Knowing how important it is to find a purpose in life, we’re left asking ourselves how we go about finding our own. Indeed, many people believe that, in order to make the right choices in life, they must first discover their life’s purpose. Logotherapy, however, suggests that the opposite is true: it’s how we act, and it’s the responsibility we feel toward our choices that determines our meaning. For example, the prisoners in the concentration camps who were able to maintain a purpose in life did so based on the choices that they made. The decision to look for beauty in nature or help others in greater need gave them a purpose, a realisation that they were not beaten and could keep going.
One consequence of this is that our meanings don’t have to be the same. In fact, everyone has his own meaning of life. If you ask a chess grandmaster the best move, he/she’ll tell you that there is no best move in general. There is, however, a best move depending on the varying situations during the game. The same applies to life’s meaning: there is no general meaning of life, and life’s meaning depends on each individual’s unique set of circumstances and decisions.
Logotherapy aims to help people understand the possibility that their lives can have meaning and that everybody has to figure out his life’s purpose according to his own decisions. The meaning of life has no restrictions. For example, you might discover that your new job at a recycling start-up offers you personal meaning (e.g., feeling like you’re part of a positive contribution to the world) or it could go beyond the personal, and involve society and social conscience (e.g., seeing the improvement in other people’s lives).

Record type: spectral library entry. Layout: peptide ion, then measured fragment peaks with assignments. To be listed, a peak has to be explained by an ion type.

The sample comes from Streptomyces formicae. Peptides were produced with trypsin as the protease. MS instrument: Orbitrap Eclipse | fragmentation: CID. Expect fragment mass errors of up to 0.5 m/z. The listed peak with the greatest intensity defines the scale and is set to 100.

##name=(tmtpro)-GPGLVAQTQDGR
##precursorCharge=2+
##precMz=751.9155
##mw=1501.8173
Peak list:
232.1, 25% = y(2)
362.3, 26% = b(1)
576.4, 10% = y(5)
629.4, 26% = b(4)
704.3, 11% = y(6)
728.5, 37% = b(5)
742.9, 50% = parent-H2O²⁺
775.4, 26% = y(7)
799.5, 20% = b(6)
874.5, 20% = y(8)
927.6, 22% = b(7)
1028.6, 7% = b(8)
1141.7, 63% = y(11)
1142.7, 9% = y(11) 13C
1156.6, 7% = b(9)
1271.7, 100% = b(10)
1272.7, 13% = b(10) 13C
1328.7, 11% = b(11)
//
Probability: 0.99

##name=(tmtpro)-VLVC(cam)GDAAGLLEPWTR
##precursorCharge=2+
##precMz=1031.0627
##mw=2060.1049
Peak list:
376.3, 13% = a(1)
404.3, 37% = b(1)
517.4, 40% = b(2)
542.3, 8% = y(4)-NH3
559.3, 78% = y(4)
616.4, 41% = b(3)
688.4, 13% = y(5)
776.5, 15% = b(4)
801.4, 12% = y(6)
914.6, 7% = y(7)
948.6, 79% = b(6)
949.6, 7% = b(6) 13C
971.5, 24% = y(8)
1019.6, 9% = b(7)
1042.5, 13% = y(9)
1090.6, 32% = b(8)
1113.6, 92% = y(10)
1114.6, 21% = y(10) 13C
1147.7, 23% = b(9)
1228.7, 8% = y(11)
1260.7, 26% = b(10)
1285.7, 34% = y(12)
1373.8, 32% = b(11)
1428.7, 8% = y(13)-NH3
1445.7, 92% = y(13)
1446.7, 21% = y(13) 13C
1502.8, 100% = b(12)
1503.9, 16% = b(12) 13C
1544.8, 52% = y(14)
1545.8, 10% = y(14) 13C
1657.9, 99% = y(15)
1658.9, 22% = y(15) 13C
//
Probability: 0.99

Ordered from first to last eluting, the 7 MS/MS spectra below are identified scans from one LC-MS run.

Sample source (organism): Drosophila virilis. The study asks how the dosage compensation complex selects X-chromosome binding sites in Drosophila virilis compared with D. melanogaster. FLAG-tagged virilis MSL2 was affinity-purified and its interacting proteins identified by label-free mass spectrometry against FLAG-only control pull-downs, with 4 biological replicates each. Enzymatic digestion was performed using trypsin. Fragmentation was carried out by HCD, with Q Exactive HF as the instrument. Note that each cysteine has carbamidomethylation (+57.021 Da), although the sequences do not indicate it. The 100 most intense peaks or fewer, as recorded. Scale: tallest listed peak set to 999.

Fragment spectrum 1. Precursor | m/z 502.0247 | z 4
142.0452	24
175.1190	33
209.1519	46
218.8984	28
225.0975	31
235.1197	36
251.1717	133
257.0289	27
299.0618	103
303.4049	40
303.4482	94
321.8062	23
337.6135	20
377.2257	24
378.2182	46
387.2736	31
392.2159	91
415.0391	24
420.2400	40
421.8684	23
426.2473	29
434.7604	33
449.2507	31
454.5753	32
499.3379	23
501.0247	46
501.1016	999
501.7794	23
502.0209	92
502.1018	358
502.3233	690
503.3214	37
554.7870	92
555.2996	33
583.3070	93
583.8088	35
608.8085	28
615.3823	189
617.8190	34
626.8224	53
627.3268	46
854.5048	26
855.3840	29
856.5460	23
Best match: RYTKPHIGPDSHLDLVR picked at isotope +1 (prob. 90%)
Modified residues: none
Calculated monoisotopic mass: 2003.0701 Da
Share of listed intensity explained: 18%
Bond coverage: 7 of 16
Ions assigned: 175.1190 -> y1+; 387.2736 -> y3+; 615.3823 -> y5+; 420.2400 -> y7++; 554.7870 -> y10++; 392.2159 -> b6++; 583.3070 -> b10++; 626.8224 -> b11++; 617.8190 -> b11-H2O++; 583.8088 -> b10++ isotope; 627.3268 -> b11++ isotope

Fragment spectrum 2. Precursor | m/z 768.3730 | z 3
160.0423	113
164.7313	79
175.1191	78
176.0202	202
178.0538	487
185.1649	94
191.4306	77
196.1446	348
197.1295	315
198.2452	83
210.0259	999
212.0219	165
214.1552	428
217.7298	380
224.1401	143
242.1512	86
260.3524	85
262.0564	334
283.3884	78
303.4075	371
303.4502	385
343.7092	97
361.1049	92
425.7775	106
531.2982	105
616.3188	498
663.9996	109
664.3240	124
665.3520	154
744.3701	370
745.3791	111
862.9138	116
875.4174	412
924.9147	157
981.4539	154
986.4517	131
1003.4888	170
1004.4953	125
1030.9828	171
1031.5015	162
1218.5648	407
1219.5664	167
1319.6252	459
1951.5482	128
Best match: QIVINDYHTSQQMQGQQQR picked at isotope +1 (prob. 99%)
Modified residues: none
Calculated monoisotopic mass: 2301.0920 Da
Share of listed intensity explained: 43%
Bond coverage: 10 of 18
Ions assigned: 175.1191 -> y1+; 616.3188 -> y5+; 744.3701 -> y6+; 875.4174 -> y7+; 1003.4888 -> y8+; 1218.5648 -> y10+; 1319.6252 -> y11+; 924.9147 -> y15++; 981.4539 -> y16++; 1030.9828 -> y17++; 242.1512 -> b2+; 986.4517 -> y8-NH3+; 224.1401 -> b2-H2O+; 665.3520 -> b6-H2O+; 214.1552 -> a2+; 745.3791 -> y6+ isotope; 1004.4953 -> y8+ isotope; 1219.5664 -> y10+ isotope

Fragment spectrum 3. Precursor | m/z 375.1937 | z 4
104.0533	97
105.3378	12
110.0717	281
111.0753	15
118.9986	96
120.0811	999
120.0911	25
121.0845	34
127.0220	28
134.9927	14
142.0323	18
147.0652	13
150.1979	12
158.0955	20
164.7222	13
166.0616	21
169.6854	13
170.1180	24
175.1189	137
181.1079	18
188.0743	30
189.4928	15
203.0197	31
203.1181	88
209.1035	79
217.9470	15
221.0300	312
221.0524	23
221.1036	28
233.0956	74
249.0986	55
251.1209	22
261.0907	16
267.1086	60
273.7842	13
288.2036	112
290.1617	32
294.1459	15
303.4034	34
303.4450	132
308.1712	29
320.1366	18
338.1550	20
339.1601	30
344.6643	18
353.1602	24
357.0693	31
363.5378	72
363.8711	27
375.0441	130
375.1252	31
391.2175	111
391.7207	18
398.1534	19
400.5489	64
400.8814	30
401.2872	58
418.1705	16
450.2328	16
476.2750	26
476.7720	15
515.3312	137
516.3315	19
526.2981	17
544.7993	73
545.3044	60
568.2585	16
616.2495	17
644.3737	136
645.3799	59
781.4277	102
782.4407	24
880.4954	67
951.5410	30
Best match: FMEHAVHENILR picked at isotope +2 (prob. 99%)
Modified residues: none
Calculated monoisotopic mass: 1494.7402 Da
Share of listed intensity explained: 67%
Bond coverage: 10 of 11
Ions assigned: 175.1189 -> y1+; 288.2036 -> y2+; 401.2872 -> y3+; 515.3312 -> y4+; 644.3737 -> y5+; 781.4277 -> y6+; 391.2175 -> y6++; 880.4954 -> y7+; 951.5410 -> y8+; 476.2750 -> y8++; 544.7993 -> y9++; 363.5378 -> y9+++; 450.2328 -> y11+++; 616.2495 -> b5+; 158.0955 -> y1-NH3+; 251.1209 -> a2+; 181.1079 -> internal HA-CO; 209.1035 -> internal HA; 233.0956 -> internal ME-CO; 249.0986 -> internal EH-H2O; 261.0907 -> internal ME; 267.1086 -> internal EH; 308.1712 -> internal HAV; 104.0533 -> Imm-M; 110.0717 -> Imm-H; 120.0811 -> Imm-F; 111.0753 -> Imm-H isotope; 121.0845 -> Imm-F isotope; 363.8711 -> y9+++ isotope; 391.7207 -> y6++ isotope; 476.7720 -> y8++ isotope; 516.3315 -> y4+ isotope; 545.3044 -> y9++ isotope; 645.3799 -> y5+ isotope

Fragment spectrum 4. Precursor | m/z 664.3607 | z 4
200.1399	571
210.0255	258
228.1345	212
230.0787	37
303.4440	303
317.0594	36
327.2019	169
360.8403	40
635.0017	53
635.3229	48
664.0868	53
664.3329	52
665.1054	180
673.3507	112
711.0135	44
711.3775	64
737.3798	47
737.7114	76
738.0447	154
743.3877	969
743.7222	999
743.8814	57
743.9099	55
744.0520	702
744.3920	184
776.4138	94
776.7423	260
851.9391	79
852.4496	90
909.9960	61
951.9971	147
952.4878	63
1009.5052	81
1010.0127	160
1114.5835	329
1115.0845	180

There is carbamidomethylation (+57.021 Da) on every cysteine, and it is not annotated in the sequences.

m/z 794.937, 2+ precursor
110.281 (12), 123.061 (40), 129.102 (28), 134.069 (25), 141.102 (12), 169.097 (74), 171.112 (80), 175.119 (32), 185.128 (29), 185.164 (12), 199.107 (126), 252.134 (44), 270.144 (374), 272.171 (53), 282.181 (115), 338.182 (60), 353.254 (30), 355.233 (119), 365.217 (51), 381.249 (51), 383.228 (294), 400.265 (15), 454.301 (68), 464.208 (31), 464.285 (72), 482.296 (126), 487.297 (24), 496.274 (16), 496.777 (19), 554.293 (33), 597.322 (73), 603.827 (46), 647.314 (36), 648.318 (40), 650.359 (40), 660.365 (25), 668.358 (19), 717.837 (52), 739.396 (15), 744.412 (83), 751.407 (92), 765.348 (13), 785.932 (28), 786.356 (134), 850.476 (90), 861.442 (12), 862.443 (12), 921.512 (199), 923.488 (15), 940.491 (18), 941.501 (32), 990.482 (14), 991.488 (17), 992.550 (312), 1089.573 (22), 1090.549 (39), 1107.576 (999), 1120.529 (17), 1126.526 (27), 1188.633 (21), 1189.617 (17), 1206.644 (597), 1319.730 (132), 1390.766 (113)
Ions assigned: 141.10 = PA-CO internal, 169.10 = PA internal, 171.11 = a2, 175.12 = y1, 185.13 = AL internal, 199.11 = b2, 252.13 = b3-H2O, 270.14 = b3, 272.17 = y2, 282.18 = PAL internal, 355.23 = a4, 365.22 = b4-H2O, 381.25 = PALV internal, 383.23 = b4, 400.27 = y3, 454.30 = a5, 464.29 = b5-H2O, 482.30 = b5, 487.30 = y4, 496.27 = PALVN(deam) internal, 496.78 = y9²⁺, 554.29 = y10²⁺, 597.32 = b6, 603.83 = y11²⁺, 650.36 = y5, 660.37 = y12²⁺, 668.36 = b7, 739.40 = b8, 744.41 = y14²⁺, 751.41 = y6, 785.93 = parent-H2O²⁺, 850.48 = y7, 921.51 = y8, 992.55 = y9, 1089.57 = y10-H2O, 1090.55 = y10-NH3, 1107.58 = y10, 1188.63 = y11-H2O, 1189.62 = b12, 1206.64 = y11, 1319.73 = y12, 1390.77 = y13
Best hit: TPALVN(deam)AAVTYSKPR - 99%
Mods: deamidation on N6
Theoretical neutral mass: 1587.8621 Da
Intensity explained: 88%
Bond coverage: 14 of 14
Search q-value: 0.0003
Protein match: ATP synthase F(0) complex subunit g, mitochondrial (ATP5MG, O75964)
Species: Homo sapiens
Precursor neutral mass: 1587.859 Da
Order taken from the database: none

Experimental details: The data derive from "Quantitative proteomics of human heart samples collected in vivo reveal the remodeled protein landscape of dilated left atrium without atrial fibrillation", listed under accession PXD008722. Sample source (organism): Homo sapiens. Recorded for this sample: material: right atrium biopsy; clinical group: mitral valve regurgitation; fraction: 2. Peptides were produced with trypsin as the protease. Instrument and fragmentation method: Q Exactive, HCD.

You can manage your fears by actively pursuing them.
Although the ultimate goal of logotherapy is to help patients find the meaning of life, that isn’t its sole application. Logotherapy has also developed a number techniques that are helpful for people who’ve developed mental disorders, e.g., after experiencing an existential vacuum. Logotherapy is able to accomplish this by focusing on the internal rather than external factors that affect patients.
In normal psychotherapy, the patient is analysed and his neurotic fears explained by his environment and other external events and circumstances. In contrast, logotherapy assumes that people are able to make decisions and define their life’s purpose independently of their environment. This basic understanding is necessary to help people realize that they are actually in control of their fears and anxieties in order to achieve long-term results. But how?
Logotherapy makes use of this strange phenomenon: when we fear something will happen, it often does, yet when we try and force something to happen, it never happens! Imagine you have a nervous friend who is deathly afraid of blushing in front of other people. Since he’s always thinking about it, he immediately starts blushing whenever he’s in a crowd.
In this situation, logotherapy uses something called paradoxical intention, in which the patient is asked to do exactly the thing that she is afraid of. Your nervous friend, for example, could start trying to blush as much as possible whenever he is around other people. Soon he’ll notice that when he tries to force it, nothing happens, and he’ll thus lose his fear of blushing.
What I took from It.
Our success, and sometimes our very survival, is dependent upon our ability to find our life’s meaning. This doesn’t have to be something grand or existential – your own personal meaning depending on your immediate circumstances will do just fine.